Civil Peace Service: Prevention of violence through psychosocial support for children and young people
Title: Psychosocial support and public relations, especially for children and young People
Commissioned by: German Federal Ministry for Economic Cooperation and Development (BMZ)
Country: Palestinian territories
Overall term: 2008 to 2017
The impacts of the Israeli occupation are the basic cause of many psychosocial problems in children and young people in the Palestinian territories. Unemployment, the absence of prospects and the psychosocial consequences of the occupation, such as frustration, a sense of powerlessness and the experience of violence, make them vulnerable to increasing radicalisation.
Human security in particular is lacking in the Palestinian territories. This is particularly evident in the refugee camps, Area C of the West Bank and East Jerusalem. Several problems come together here: inadequate access to education and training, an extremely high rate of unemployment, violence against the population by the security forces and domestic violence within families.
Psychosocial measures have addressed psychological and physical stress in children and young people in the Palestinian territories; frustration and aggression have been reduced. The willingness to commit acts of violence within the Palestinian population and against the occupying forces has been reduced; constructive ways of dealing with the conflict have been developed.
New options for peaceful coexistence have been developed and help counteract the political, social and geographical fragmentation of Palestinian society.
The Civil Peace Service (CPS) strengthens civil society actors that offer psychosocial counselling, support and trauma-specific therapies and create 'safe spaces' to promote the resilience and self-determination of the target groups.
Gender-relevant subjects are mainstreamed; gender-specific violence and its political and cultural causes are addressed as an issue of social policy.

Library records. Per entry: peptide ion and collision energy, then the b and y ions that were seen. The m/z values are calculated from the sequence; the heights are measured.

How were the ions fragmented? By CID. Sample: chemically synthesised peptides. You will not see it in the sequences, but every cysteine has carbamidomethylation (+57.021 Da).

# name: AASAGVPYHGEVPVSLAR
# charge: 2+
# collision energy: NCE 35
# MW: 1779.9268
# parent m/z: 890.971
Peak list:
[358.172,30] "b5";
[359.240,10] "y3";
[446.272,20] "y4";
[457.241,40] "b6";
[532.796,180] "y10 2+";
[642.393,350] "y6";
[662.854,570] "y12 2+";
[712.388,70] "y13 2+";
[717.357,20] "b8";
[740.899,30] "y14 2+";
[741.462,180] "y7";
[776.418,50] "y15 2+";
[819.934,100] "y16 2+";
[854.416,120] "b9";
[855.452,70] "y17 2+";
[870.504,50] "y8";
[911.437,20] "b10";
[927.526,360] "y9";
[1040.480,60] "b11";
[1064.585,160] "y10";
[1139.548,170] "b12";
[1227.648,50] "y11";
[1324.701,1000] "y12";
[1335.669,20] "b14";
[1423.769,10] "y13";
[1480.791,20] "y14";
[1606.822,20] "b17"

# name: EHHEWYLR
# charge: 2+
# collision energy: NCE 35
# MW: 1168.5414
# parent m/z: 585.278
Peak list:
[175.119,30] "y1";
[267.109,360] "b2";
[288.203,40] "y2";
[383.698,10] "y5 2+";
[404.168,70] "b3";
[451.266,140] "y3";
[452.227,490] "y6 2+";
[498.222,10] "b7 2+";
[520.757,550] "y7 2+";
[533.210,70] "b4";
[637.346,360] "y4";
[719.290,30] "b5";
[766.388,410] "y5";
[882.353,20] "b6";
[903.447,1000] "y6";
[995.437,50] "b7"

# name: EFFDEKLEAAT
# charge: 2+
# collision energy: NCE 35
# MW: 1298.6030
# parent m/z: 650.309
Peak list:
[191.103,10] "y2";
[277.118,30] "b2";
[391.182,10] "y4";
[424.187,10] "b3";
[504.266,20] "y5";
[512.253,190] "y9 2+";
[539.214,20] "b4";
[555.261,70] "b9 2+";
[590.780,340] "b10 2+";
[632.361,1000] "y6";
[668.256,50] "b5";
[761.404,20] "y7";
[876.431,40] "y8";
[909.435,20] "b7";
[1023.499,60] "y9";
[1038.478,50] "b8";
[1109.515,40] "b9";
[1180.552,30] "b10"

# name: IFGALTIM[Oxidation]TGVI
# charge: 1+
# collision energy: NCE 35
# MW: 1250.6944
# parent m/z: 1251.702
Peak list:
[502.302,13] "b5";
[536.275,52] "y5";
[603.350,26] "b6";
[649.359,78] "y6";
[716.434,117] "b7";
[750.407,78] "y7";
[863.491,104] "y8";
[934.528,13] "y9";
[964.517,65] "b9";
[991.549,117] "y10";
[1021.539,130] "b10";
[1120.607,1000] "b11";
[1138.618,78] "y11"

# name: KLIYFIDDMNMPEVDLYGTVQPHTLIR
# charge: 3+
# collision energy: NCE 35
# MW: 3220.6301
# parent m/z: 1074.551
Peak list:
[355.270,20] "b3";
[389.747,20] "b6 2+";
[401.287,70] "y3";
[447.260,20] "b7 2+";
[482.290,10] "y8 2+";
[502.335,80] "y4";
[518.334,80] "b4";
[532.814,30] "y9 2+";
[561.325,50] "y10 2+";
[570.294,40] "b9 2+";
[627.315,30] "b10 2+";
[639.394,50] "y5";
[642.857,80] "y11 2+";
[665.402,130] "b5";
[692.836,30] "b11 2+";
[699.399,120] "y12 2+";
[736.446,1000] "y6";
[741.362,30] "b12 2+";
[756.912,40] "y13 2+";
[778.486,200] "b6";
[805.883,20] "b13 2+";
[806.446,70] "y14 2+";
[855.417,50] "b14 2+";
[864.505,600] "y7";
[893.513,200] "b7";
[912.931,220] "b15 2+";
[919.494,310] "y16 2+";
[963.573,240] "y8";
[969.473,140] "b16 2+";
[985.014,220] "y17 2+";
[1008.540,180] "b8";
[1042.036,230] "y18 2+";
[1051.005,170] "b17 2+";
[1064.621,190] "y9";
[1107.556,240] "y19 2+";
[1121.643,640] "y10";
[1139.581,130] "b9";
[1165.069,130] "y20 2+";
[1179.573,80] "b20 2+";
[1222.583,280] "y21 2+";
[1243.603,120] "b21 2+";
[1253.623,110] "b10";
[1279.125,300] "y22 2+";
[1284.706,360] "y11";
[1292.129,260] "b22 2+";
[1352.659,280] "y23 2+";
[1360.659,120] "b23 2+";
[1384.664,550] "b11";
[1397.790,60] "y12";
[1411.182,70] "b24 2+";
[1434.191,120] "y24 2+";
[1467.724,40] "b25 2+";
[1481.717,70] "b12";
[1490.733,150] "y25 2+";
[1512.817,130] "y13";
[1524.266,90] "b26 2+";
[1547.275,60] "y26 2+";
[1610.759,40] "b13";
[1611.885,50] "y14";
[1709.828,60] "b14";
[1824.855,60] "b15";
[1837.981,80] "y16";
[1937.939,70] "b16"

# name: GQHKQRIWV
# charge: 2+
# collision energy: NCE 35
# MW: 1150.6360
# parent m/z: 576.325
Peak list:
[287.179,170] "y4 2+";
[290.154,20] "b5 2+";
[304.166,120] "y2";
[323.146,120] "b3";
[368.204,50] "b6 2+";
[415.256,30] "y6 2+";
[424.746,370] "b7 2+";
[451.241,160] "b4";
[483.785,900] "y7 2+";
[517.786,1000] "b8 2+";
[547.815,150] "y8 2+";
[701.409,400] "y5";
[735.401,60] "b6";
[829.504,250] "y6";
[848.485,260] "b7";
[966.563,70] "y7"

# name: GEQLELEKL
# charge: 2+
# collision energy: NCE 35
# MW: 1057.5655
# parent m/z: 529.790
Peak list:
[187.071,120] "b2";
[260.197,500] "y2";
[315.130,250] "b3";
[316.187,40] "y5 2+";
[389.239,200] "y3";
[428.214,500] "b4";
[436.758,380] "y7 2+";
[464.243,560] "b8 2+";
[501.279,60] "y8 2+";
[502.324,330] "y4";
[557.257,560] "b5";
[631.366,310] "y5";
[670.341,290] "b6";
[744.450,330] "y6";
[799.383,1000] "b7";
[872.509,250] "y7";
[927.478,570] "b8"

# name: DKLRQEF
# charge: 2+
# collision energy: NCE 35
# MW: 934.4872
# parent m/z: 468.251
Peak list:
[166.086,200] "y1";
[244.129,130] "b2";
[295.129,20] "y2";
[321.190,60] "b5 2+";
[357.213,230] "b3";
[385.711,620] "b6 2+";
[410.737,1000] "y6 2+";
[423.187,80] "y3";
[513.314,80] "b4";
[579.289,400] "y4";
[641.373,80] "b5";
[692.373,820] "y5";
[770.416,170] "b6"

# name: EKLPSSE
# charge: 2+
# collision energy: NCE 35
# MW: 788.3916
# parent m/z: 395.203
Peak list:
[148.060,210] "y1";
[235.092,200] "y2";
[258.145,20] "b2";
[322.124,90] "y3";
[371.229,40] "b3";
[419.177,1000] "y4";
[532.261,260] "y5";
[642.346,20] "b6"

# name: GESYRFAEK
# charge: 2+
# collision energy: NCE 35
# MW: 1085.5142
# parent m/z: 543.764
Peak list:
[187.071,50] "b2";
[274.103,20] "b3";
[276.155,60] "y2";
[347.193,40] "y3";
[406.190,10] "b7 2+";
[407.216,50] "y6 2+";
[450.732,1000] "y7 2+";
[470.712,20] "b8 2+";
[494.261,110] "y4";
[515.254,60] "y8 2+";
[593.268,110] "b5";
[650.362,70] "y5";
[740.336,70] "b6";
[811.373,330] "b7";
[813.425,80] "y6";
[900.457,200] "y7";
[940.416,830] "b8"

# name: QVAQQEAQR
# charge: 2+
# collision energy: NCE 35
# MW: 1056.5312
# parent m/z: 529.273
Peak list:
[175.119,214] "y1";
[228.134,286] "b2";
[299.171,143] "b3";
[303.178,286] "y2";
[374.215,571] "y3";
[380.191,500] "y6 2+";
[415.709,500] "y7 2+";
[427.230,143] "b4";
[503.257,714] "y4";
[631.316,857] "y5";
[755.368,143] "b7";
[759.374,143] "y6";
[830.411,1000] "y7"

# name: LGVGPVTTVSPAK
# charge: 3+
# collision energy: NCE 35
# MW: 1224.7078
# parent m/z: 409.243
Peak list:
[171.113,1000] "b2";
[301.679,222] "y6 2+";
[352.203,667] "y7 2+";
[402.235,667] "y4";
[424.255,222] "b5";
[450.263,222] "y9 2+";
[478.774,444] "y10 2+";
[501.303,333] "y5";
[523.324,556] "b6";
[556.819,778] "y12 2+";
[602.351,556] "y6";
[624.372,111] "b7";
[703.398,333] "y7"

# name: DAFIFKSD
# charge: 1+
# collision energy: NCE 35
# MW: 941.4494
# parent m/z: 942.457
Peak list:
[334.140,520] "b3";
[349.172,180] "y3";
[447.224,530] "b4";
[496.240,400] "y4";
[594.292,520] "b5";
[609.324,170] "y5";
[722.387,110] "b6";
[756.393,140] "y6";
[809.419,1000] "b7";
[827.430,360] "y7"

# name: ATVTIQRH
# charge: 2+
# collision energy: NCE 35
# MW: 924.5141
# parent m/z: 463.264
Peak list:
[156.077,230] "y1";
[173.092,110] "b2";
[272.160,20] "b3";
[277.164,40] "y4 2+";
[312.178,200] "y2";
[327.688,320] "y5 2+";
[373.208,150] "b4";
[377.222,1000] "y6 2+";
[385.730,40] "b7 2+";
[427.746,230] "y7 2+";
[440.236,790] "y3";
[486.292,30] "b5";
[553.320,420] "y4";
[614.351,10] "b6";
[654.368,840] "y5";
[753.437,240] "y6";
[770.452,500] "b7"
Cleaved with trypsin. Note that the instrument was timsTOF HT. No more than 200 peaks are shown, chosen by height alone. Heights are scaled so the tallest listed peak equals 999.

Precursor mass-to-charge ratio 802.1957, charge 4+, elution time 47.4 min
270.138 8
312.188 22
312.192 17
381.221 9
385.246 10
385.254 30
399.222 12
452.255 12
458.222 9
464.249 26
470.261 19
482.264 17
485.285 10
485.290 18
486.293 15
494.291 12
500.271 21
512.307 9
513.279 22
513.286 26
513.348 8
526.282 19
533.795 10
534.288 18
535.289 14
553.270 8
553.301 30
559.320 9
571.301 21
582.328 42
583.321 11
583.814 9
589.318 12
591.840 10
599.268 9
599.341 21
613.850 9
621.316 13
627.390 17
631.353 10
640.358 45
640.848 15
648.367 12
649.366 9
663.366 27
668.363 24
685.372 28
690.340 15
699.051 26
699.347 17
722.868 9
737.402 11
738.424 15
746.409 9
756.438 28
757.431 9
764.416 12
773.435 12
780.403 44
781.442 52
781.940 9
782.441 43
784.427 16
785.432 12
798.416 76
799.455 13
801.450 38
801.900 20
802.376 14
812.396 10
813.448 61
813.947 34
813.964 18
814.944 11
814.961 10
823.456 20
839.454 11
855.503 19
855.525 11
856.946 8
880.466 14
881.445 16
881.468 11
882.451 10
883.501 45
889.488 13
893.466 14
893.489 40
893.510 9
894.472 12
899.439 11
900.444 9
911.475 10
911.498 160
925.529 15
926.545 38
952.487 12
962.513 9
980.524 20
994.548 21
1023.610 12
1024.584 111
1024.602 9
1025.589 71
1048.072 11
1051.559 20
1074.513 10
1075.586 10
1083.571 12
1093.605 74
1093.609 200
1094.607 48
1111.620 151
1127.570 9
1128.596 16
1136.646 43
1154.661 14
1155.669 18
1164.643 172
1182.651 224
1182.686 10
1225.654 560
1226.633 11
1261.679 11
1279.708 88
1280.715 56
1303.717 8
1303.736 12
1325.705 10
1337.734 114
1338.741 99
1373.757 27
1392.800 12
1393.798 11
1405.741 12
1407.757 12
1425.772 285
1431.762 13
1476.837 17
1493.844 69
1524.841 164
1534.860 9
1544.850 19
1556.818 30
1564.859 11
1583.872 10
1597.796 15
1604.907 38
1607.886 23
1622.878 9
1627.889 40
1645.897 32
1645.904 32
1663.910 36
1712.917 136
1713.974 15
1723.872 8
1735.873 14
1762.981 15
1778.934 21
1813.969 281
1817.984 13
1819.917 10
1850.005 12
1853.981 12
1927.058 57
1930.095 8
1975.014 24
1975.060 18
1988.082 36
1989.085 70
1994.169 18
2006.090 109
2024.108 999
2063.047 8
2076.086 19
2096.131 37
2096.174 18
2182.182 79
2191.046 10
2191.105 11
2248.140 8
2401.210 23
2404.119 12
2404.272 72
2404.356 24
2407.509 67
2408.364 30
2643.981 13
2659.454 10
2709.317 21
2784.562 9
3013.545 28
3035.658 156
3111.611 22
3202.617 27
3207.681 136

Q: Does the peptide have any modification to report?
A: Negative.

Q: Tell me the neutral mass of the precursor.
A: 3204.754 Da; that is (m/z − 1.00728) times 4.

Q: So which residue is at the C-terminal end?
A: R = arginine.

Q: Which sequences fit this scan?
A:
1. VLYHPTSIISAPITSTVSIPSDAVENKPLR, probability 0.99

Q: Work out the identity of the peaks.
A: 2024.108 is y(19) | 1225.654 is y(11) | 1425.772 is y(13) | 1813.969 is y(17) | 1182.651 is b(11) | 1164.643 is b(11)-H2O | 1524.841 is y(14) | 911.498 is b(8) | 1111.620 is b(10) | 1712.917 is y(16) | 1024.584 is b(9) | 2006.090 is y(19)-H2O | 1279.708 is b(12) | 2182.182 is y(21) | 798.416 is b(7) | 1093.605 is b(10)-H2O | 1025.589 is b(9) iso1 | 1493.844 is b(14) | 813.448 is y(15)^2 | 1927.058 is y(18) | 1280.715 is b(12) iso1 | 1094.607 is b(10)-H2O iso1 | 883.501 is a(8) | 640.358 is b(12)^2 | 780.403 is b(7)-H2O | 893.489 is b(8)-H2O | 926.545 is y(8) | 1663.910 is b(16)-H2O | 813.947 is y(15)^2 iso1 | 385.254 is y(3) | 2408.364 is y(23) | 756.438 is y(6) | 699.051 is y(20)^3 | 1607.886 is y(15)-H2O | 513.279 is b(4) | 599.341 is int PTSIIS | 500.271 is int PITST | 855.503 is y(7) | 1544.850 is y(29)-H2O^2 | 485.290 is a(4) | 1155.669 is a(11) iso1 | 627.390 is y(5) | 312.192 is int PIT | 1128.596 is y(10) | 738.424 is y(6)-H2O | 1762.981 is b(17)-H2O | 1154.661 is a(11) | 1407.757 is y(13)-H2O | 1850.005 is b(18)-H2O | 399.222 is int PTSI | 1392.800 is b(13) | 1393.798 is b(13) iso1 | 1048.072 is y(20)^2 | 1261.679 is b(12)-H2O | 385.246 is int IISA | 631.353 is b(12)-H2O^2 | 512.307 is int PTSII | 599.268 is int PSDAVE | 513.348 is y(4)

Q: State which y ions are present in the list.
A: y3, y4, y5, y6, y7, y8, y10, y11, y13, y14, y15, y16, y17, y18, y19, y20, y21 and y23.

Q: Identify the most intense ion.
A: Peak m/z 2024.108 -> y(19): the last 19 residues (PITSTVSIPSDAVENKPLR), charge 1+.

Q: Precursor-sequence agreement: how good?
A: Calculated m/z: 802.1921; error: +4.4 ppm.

The partner organisations and executing agencies of CPS communicate needs relating to human security (including health and food) from civil society actors to the relevant bodies.
Mechanisms and structures such as narratives and stereotypes that aggravate conflict and contribute to fragmentation are addressed and worked on within social structures (such as cultural and education institutions). Fragmented groups work together to develop options for peaceful coexistence and feed these options into the relevant social structures.
In the 'safe spaces' of the CPS partner organisations, alternative methods, coping strategies and forms of expression are developed to promote a less violent coexistence. Opportunities for employment and activities in the field of sport, music, art and culture provide creative and constructive ways of dealing with the conflict, particularly for young people, and keep them away from the hotspots of violence.
The partner organisations receive visiting political and civil society representatives. This allows the problematic situation to be brought to other countries directly and clearly, and at the same time options for action are discussed.
In addition, cultural, musical and sporting activities have been used to initiate cooperation and exchange between the partner organisations from the different parts of the West Bank and East Jerusalem. For instance, a concert was organised in the Shuafat refugee camp in East Jerusalem, which also involved organisations from Nazareth, Syria and Jordan.